The activity of the United States Equal Employment Opportunity Commission (“EEOC”) in recent years is enough to keep any employer up at night. In order to comply with federal law, ensure a safe work environment, and manage hiring practices that protect both employers and employees, one of the safest bets a business can make is to stay abreast of trends in EEOC litigation. With this in mind, the following is a list of some of the most interesting recent developments out of the EEOC and a forecast of what’s to come.
“Full Steam Ahead” on Litigation
Anyone expecting an administration change to slow things at the EEOC is likely to be surprised by the recent spate of litigation from the agency. This pace is attributable, in part, to the remaining vacancies in high-level positions that guide policy. The swelling tide of EEOC-initiated litigation has no firewall in the form of new policy directives to slow it, as new policymakers who might steer the agency in a less litigious direction have yet to take control. EEOC litigation increased significantly between fiscal years 2016 and 2017. In fact, in September 2017, the EEOC filed more lawsuits – a total of 88 – than in the entire previous fiscal year, in which 21 of the complaints were filed in the final 48 hours.
Systematic Expansion of Systemic Cases
One of the EEOC’s primary goals is to expand systemic investigations and increase the filing of systemic lawsuits. These investigations and suits are aimed at large scale “pattern or practice” abuses “where the alleged discrimination has a broad impact on an industry, profession, company, or geographic area,” according to the EEOC. The agency aimed to ensure that a minimum of 22-24% of cases it actively pursued in fiscal year 2017 were systemic, and the agency exceeded this goal - 24.8% - by the end of the fiscal year. The EEOC resolved 329 systemic investigations, pulling in $34.8 million for the victims, with a 91% agency success rate in litigation of systemic cases.
If any statistic should give employers pause, it’s that the EEOC filed sixteen systemic lawsuits in fiscal year 2015, eighteen in fiscal year 2016, compared with thirty in fiscal year 2017. These “pattern or practice” suits are on the rise, and they remain a top priority of the agency.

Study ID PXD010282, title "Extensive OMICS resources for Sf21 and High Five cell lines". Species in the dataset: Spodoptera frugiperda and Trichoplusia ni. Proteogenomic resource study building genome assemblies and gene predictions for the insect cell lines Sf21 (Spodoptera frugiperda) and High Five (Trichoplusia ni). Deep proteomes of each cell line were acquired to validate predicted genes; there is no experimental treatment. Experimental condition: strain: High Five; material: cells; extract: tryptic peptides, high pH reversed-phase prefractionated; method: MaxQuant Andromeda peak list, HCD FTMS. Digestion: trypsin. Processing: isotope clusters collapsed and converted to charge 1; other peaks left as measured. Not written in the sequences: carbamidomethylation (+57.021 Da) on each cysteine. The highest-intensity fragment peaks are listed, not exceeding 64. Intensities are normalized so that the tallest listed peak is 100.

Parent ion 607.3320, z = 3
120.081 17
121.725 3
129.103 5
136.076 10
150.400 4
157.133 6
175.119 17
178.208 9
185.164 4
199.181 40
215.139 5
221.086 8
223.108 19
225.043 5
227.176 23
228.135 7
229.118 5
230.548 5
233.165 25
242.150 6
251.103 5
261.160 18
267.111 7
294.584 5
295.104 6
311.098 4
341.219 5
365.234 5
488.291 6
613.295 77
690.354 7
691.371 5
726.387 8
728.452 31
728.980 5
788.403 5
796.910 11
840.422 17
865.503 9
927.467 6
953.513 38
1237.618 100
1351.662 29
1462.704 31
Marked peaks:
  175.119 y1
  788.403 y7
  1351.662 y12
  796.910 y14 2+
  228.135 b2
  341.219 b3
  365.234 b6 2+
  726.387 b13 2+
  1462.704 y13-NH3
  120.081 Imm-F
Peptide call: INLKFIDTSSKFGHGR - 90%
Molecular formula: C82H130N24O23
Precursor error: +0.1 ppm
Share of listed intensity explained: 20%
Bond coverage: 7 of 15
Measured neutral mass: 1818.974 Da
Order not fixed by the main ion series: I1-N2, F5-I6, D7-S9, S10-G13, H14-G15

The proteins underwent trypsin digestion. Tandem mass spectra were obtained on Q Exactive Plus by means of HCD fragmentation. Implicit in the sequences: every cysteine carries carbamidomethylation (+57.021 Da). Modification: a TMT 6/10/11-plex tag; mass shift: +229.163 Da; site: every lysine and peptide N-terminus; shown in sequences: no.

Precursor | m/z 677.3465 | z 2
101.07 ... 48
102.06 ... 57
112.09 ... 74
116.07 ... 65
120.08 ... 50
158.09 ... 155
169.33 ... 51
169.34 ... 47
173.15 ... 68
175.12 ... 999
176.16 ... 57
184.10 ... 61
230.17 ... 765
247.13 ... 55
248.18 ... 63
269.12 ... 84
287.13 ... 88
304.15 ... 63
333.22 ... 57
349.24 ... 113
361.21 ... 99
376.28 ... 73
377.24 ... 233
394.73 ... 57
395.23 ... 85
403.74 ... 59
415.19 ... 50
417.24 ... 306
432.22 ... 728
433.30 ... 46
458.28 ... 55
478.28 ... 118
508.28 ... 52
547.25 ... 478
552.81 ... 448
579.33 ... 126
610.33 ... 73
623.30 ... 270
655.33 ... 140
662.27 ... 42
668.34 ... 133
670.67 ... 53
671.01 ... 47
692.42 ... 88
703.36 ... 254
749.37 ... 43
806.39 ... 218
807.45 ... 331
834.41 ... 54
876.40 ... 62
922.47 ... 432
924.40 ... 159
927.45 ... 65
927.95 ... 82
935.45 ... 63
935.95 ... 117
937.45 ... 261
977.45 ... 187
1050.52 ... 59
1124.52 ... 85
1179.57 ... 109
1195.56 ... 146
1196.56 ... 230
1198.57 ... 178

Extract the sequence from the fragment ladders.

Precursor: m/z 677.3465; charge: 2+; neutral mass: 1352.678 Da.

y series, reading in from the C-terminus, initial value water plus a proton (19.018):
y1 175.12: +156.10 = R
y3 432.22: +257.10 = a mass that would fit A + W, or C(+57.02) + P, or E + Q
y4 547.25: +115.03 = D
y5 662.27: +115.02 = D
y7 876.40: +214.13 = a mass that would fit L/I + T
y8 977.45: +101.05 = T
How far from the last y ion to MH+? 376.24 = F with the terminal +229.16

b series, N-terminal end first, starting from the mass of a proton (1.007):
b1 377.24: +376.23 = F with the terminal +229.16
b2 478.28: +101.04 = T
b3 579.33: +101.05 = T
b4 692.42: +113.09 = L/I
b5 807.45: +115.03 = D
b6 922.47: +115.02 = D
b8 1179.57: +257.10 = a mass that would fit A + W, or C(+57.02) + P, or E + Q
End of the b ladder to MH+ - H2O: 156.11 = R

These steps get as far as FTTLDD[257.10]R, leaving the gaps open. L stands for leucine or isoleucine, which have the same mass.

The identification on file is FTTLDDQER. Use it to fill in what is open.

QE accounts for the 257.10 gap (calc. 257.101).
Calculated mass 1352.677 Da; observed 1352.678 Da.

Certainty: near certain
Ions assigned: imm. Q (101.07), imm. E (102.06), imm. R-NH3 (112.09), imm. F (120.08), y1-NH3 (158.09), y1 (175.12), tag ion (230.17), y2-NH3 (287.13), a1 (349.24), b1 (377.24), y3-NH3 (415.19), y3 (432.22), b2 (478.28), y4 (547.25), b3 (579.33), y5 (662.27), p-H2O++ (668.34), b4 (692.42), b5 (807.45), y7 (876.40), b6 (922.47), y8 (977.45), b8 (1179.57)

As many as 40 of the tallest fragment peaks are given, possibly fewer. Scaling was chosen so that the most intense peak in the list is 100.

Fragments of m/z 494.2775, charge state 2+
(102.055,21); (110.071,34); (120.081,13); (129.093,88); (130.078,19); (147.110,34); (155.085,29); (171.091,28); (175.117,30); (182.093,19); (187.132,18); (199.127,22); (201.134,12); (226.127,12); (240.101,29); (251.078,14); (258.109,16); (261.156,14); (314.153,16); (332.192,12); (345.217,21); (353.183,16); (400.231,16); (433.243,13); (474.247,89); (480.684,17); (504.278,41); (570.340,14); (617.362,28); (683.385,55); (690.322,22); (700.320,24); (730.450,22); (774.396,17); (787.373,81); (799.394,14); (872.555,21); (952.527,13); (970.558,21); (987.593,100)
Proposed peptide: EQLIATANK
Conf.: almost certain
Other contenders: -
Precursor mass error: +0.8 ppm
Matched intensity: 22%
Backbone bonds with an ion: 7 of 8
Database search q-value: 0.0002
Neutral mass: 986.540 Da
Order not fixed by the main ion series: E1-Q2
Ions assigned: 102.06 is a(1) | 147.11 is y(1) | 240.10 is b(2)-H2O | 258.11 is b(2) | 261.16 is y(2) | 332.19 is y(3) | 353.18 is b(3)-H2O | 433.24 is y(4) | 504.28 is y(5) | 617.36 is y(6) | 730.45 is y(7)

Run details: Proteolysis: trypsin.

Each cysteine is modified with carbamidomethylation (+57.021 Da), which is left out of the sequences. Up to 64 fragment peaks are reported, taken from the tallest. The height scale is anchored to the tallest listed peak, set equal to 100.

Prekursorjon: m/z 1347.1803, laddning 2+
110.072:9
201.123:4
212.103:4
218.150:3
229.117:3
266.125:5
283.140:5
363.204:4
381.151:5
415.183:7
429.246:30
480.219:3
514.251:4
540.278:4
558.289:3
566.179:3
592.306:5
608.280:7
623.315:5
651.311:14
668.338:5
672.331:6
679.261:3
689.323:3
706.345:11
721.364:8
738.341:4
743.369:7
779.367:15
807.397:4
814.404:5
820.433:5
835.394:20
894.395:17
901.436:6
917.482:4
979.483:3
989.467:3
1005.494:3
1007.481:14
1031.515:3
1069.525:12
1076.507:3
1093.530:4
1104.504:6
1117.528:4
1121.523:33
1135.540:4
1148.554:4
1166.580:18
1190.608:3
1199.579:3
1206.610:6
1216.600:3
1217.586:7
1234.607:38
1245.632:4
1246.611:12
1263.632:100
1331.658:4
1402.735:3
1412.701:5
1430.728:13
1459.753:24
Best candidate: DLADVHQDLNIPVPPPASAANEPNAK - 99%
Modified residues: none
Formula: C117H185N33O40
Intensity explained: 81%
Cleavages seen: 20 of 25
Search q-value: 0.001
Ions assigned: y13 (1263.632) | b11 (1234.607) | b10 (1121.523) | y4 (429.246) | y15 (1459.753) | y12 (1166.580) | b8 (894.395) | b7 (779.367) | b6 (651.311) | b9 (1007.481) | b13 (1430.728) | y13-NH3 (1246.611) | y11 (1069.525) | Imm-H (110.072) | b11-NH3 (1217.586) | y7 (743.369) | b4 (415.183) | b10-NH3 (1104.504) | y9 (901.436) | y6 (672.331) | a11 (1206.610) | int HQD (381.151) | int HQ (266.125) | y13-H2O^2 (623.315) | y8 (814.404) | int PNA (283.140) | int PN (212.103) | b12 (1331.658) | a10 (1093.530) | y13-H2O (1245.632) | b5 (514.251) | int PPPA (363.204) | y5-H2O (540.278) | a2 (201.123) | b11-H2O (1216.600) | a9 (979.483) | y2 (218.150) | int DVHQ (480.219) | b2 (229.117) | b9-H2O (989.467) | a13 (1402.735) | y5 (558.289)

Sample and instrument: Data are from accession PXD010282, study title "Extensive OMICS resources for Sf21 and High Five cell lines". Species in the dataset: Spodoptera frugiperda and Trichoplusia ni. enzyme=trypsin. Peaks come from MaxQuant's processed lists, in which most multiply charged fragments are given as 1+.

Emerging Issues: LGBTQ* Rights
The EEOC continues to focus on LGBTQ* rights, identifying the protection of LGBTQ* individuals in the workplace as one of its top priorities. This manifested most clearly in recent EEOC policy positions that Title VII protects LGBTQ* employees from discrimination under federal law, including discrimination against them under the umbrella of prohibited sex-based discrimination. This position has been gaining ground in federal courts, but has been directly contraposed to a Department of Justice about-face on the subject as a result of a new administration’s new policy. A similar policy change may result at the EEOC when high-level vacancies are filled, but for now, the EEOC is pursuing alleged LGBTQ* discrimination cases under federal law.
- Religious accommodation and discrimination are growing areas of concern for the EEOC, with a focus on improving accommodation for “Muslims, Arabs, South Asians, and Sikhs.” The EEOC points out that employers are not only prohibited from discriminating along religious lines, but must also accommodate religious garb and grooming. The EEOC is newly expanding its definitions of religious accommodation in light of technical advancements; in EEOC v. Consol Energy, Inc.¸ the agency sued on behalf of an employee who requested an accommodation that would allow him to bypass the employer’s use of a biometric hand-scanner to clock in and out, as the employee felt that the use of the biometric data is akin to the biblical “Mark of the Beast.” Accordingly, companies should consider these factors in implementing and updating workplace technology, so that employers may protect the interests of their individual employees and better shield themselves from EEOC litigation.
- There is some pushback against the EEOC in other areas. The Sixth Circuit recently decided EEOC v. Autozone, Inc. against the agency. An Autozone manager had allegedly sexually harassed female employees, who then sued the employer. Although the individual was the store manager, he had no power to take employment actions against the employees, and the Sixth Circuit found that this sufficiently removed him from the definition of “supervisor” under Title VII.
Once new appointees are in policymaking positions in the EEOC, we may begin to see a shift in policies mirroring recent shifts in other agencies, such as the Department of Justice. Until then, the EEOC appears to be running full steam ahead.